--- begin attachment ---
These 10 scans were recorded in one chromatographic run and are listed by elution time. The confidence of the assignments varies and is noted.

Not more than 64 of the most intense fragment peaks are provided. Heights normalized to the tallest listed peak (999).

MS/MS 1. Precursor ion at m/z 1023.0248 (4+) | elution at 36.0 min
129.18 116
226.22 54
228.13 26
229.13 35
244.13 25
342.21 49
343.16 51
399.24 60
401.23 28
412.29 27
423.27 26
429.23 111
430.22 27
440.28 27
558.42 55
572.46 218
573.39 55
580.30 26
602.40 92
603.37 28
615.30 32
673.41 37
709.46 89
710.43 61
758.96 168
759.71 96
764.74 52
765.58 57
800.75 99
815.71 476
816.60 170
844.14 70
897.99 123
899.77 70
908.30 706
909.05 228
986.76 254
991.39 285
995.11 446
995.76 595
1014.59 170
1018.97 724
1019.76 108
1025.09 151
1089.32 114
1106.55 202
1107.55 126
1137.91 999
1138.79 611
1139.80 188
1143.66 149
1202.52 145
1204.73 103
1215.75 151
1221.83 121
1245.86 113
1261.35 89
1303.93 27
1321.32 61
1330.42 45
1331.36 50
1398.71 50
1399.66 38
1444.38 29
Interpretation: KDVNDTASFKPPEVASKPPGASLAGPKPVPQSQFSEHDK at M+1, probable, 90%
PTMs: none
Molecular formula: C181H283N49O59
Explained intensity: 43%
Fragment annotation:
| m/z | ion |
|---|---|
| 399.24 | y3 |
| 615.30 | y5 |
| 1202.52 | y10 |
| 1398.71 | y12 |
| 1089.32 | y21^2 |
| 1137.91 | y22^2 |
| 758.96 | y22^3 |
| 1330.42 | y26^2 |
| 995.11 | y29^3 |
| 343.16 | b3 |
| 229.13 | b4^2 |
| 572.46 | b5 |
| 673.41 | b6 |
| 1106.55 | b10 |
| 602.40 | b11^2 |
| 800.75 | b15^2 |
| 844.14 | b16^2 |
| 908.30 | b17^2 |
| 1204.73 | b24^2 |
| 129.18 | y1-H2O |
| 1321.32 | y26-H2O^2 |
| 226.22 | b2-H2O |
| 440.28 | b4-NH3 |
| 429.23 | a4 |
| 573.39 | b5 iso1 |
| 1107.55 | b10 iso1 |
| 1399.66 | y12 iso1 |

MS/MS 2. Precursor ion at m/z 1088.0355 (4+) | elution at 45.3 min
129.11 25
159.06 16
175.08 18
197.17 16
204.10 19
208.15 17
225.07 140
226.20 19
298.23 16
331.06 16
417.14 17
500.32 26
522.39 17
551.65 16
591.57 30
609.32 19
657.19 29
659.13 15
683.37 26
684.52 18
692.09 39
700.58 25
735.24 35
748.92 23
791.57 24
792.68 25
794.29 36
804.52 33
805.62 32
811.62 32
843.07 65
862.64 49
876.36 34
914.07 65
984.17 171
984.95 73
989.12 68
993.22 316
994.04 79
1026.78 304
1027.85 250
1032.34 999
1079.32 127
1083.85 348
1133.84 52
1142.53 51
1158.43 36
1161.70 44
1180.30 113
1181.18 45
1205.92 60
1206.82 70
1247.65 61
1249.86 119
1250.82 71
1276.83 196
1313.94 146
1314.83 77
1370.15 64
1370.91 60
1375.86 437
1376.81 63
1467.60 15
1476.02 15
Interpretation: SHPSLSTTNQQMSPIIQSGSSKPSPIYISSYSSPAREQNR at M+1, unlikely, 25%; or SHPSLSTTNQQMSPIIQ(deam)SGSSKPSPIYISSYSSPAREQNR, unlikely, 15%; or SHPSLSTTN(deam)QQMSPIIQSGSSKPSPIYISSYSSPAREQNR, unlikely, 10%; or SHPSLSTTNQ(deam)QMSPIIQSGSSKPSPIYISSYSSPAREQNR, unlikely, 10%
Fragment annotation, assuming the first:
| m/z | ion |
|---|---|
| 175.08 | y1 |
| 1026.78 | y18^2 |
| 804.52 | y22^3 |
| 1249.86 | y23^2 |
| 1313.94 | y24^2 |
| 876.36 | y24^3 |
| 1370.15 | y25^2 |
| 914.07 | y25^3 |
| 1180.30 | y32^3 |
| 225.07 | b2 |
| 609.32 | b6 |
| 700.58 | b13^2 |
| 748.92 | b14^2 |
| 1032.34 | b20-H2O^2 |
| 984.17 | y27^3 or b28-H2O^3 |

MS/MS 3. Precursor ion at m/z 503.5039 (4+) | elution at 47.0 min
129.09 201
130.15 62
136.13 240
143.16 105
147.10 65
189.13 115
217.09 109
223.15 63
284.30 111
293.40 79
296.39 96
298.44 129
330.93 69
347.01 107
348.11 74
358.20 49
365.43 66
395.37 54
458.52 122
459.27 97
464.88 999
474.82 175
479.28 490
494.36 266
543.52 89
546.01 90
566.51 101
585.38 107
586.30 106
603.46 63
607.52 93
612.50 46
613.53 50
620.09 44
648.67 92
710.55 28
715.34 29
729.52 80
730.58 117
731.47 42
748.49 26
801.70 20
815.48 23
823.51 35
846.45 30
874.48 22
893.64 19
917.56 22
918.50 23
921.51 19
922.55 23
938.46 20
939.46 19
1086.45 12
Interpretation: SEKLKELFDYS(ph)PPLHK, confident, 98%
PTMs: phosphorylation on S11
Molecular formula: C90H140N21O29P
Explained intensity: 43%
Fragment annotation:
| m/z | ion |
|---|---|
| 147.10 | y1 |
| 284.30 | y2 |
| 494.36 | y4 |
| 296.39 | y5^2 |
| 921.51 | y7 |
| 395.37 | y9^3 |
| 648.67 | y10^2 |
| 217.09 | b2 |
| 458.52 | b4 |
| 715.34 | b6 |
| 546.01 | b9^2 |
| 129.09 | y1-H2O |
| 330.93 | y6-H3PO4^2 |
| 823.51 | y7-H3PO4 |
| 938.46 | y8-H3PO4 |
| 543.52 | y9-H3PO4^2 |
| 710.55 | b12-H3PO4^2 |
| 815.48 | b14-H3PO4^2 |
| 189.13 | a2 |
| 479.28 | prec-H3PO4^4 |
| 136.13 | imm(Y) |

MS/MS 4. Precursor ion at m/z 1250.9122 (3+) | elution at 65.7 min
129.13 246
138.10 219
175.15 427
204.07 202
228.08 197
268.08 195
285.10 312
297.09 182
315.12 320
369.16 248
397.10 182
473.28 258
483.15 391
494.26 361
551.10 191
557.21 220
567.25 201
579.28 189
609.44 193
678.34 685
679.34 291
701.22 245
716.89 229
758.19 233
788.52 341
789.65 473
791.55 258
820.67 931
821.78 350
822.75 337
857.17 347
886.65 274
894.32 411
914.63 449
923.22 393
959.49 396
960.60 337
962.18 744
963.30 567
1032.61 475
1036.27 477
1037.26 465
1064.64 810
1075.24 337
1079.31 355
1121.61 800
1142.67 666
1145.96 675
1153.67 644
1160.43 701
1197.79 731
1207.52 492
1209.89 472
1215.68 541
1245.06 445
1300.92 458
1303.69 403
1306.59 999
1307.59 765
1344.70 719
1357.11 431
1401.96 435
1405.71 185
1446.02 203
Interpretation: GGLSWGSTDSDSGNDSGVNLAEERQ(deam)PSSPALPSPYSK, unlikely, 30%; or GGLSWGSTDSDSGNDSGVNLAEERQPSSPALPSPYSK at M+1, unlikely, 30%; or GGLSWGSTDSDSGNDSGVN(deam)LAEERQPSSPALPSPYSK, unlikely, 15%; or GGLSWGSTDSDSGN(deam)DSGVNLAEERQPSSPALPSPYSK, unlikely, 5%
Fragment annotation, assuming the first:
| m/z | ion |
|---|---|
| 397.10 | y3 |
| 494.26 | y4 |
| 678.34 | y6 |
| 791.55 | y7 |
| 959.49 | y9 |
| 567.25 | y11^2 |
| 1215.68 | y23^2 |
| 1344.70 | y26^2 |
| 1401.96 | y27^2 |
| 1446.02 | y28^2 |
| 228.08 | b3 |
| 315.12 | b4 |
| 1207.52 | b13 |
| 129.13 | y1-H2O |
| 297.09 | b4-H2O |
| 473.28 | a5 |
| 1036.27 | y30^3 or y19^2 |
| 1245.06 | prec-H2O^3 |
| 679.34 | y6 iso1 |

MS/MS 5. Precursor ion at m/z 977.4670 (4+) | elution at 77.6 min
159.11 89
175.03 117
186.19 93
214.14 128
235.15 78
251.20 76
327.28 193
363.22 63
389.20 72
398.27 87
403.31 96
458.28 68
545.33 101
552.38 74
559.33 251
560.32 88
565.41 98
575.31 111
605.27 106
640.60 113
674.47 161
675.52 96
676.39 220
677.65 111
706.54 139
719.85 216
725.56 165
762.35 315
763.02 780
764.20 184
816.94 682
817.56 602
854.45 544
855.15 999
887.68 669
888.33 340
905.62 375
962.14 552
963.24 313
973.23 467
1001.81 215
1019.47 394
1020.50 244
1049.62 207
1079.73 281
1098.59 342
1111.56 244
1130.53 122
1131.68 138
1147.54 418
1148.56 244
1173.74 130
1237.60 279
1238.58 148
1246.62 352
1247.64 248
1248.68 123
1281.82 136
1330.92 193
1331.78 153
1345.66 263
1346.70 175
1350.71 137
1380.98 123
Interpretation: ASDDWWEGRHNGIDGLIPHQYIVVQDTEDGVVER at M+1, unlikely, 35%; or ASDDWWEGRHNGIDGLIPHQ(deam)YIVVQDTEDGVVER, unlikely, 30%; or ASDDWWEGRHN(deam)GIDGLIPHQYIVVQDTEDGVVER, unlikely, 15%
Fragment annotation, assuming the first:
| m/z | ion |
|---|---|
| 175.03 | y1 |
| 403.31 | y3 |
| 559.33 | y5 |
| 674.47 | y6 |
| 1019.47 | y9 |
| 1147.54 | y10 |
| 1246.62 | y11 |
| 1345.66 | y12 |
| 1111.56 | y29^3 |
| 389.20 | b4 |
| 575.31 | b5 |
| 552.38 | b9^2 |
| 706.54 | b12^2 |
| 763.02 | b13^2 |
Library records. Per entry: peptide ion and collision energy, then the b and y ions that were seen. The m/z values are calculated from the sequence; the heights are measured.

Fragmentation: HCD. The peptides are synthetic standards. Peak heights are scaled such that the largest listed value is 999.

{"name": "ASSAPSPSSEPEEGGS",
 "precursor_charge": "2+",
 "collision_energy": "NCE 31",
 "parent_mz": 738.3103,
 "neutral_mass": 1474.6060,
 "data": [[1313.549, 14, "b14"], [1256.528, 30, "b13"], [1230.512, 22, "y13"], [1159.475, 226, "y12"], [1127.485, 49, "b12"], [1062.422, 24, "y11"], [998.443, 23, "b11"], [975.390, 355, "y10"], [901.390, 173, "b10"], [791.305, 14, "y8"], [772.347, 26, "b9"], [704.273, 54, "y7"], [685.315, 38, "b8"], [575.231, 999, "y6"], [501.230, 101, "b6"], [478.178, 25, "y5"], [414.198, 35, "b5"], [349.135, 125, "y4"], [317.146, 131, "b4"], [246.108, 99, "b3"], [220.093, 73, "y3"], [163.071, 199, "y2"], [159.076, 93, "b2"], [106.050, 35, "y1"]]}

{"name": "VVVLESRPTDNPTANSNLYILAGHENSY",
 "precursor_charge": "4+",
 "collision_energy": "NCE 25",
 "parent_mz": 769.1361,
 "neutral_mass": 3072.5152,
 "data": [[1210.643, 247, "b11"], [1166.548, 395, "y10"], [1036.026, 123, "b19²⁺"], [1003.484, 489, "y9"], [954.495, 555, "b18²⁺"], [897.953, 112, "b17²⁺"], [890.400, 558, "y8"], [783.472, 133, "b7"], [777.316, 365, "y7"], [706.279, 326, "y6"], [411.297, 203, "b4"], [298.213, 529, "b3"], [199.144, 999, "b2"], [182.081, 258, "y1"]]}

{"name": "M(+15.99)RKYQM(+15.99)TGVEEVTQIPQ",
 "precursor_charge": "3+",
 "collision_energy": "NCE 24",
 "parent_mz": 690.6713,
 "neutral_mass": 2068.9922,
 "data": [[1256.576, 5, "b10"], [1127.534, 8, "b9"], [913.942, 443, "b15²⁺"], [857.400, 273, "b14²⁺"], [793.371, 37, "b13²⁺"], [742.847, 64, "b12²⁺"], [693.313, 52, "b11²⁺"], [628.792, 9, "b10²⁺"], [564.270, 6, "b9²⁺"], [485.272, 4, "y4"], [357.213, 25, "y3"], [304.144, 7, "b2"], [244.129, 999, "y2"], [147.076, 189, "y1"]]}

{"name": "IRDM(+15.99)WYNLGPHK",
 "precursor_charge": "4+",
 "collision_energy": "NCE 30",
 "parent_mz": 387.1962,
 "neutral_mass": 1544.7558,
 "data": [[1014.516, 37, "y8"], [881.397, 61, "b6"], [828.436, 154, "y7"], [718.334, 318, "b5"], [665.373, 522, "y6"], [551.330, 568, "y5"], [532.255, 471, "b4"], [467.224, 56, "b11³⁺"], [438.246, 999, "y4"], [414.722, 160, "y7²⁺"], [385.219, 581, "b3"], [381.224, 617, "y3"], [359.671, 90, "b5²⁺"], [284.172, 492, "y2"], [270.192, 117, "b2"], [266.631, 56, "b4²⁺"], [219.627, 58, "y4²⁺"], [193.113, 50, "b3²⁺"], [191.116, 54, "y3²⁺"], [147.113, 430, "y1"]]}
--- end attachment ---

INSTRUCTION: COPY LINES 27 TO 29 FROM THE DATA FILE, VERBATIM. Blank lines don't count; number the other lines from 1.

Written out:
710.43 61
758.96 168
759.71 96